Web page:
Categories for Feature

BREAKING: Andrew Scheer resigns

Wow.  Justin Trudeau’s life has just become more complicated.

From the Globe:

Andrew Scheer has decided to resign as Conservative leader after a disappointing election loss and facing internal party divisions over his ability to lead the party, sources say.

Mr. Scheer called a special caucus meeting Thursday morning where he announced he was stepping down.

The decision comes as former Conservative cabinet minister John Baird tabled a highly critical report on the party’s election campaign to Mr. Scheer’s office on Wednesday.

 

 


Age of Unreason is here!

It’s the third and final book in the X Gang series – and my tenth book in all.  Just got it early this morning from Dundurn, my publisher.

You can get Age of Unreason here.  In the meantime, here’s some of the reviews about the series.  Hope you can pick it up!

  • Quill and Quire: “Kinsella skillfully blends convincing depictions of both the punk scene and the racist underground with the hoary trope of a band of kids setting out to solve a mystery. The novel is a suspenseful page-turner that also gives considerable food for thought, anchored in realistically drawn characters and an eye for significant detail.” 

  • Publisher’s Weekly: “Adult author Kinsella (Fight the Right) sets this riveting murder mystery in Portland, Maine, in the late 1970s…Tension starts high and stays there in this unflinching page-turner, which offers a fascinating glimpse into the early punk scene and a moving testament to the power of friendship.”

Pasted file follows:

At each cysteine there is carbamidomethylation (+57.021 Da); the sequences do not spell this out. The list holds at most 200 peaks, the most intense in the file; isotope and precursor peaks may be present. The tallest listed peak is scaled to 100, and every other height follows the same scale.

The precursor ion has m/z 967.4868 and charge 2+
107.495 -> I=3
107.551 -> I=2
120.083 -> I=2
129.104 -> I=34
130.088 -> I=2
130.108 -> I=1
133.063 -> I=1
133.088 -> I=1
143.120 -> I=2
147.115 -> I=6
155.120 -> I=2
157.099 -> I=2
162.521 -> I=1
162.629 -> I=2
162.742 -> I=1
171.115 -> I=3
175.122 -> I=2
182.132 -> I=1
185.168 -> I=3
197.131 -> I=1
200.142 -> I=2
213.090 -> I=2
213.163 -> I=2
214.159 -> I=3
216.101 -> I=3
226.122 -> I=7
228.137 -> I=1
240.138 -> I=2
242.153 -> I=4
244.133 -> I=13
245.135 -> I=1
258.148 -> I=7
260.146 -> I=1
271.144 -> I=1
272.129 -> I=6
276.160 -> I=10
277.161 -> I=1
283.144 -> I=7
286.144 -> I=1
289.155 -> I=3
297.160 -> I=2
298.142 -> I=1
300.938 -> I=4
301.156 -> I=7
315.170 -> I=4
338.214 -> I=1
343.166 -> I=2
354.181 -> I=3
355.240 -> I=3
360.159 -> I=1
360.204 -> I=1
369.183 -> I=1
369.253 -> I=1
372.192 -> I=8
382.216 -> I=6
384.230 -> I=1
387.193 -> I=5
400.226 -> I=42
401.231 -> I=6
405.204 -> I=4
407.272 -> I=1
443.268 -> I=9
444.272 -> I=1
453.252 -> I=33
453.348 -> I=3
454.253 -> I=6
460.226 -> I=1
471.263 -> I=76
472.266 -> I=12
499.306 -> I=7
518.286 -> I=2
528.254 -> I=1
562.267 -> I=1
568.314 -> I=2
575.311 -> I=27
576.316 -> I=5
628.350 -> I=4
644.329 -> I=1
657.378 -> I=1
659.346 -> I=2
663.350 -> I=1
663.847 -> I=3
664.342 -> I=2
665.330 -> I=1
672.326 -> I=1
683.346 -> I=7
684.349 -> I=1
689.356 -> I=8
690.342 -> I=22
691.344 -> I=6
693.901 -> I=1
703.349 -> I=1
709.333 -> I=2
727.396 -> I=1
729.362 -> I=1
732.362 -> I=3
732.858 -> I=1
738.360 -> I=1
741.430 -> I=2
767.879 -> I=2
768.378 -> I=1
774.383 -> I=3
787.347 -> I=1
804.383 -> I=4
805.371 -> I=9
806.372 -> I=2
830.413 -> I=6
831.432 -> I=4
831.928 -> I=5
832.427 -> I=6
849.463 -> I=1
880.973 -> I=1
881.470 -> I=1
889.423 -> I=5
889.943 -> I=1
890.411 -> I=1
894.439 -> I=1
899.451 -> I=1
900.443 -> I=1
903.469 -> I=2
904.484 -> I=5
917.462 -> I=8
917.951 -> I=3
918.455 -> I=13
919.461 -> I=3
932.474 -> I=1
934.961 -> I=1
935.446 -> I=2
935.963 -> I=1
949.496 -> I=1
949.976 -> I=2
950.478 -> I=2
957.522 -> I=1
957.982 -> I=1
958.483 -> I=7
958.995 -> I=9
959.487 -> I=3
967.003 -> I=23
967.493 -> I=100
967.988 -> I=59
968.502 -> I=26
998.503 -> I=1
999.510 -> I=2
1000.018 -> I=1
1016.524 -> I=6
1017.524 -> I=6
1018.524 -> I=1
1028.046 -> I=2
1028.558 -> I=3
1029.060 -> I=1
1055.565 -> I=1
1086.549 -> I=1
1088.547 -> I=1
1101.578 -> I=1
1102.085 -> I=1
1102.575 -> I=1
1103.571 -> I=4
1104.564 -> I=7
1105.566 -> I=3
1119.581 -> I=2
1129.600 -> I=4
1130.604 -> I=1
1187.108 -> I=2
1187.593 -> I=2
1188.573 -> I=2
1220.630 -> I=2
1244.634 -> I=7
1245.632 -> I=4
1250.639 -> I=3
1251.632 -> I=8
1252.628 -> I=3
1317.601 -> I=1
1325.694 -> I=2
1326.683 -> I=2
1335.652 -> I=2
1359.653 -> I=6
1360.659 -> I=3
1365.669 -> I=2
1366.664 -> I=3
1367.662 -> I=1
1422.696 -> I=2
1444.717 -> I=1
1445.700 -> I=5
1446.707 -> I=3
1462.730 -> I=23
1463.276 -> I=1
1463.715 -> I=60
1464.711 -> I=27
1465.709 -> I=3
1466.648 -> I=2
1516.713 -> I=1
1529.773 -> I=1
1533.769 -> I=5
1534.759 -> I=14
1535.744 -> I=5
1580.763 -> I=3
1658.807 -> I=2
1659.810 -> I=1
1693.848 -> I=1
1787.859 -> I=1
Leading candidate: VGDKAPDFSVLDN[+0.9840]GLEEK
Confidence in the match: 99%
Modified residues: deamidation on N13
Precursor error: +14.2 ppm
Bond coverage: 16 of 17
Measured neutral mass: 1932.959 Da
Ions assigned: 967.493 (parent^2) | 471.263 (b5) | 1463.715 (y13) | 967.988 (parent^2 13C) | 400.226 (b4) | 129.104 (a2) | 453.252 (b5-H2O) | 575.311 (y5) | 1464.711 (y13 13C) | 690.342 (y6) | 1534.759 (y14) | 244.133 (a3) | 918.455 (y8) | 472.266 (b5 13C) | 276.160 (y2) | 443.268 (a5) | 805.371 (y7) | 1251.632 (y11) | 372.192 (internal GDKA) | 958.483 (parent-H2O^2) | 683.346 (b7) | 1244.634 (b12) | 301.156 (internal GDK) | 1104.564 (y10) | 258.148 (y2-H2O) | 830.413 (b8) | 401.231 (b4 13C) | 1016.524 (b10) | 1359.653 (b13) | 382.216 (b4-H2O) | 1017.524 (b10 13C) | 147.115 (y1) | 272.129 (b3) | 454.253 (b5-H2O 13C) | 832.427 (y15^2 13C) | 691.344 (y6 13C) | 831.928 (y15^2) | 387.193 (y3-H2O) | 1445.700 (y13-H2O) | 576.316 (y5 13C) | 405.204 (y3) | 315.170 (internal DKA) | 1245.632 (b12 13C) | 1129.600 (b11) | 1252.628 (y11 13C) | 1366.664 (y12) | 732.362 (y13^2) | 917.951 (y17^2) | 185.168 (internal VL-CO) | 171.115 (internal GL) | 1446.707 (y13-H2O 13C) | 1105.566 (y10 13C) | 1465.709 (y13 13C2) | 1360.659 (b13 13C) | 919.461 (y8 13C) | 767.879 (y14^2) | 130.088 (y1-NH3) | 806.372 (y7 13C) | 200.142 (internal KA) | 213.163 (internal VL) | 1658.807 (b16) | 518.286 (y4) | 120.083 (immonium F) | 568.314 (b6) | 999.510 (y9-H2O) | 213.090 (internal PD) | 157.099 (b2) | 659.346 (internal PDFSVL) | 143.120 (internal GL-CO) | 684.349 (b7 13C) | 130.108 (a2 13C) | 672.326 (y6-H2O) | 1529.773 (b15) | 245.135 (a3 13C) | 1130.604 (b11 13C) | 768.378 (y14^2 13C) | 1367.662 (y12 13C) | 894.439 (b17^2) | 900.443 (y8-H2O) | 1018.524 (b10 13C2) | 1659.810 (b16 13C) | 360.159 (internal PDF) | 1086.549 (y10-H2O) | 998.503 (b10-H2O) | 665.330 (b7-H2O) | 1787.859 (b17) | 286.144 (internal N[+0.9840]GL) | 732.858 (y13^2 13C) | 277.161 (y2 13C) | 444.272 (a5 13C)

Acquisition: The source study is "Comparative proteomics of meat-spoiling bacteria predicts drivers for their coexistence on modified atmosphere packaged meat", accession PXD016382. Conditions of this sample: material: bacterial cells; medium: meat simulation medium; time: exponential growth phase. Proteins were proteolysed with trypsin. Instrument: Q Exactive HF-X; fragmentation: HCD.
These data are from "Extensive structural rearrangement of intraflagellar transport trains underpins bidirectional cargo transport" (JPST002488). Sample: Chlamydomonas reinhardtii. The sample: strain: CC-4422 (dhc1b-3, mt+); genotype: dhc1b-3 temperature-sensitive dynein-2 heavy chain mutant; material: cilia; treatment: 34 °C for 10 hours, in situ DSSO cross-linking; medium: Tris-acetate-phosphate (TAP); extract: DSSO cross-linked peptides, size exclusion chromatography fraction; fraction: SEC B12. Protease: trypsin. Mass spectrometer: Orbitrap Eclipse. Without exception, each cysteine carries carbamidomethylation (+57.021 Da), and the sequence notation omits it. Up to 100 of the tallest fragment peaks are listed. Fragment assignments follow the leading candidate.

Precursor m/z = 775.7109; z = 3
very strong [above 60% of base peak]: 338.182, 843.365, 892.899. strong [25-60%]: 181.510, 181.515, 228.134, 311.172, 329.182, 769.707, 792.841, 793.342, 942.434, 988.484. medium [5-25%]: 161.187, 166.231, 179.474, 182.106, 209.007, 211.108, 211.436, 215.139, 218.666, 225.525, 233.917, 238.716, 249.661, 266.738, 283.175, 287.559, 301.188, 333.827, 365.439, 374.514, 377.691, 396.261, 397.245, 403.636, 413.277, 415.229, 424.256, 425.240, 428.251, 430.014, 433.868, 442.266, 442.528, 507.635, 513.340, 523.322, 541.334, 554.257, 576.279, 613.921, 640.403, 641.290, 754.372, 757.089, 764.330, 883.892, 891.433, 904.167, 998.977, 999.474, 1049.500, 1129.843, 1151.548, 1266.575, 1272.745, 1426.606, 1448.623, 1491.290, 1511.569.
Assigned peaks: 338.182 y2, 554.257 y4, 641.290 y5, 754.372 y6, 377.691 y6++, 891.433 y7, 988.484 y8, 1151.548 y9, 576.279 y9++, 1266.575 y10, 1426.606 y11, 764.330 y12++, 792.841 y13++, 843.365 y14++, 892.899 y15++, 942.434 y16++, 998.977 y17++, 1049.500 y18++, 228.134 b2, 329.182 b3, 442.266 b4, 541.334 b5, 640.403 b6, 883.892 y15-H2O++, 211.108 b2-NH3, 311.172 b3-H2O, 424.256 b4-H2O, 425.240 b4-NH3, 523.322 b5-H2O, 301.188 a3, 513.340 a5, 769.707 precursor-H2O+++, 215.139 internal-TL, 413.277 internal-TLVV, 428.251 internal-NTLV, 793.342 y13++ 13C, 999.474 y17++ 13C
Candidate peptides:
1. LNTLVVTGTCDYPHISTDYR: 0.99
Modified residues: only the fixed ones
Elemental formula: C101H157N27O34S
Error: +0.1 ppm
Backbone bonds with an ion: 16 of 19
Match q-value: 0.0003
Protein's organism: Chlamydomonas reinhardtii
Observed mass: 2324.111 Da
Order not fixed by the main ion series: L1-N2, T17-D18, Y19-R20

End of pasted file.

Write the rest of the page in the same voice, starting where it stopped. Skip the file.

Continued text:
• Globe and Mail: “Portrayals of rebellious and non-conforming teens can feel reductive or contrived but Kinsella nails it without any stereotyping or embellishment. Though this authenticity will have big teen appeal, the novel is also part police procedural, part detailed history on the emergence of punk and part gritty murder mystery, all elements that skew more adult. Classification aside, it’s absorbing, jarring and raw.”

  • Toronto Star: “Warren Kinsella is known mostly as a political operative and pundit, but he also has estimable punk-rock credentials (as punk historian and as bass player in SFH, which bills itself as Canada’s best-loved geriatric punk band). This YA novel is loosely based on real-life events, and concerns the murder of two teenagers in 1979 in Portland, Ore., then the epicentre of the punk scene. It will be of interest to anyone interested in punk culture — not just the music, but the fanzines, art and writing of the period.”

  • Booklist: “Kinsella’s book explodes off the page from the start…a dark and engrossing tale of punk-rock heroes fighting for justice.” 


Person of the Year vs. A Nobody

Maxime Bernier said Greta Thunberg was “clearly mentally unstable.” He said she was “not only autistic, but obsessive-compulsive, eating disorder, depression.”‬

Today Greta Thunberg was named TIME’s Person of the Year. She will be remembered.

Will anyone remember him?


Bernier vs. Kinsella

One of the first things you learn in Torts class in first-year law school is to never, ever allege that someone published a defamatory statement against you – and then go and publish the defamatory statement yourself.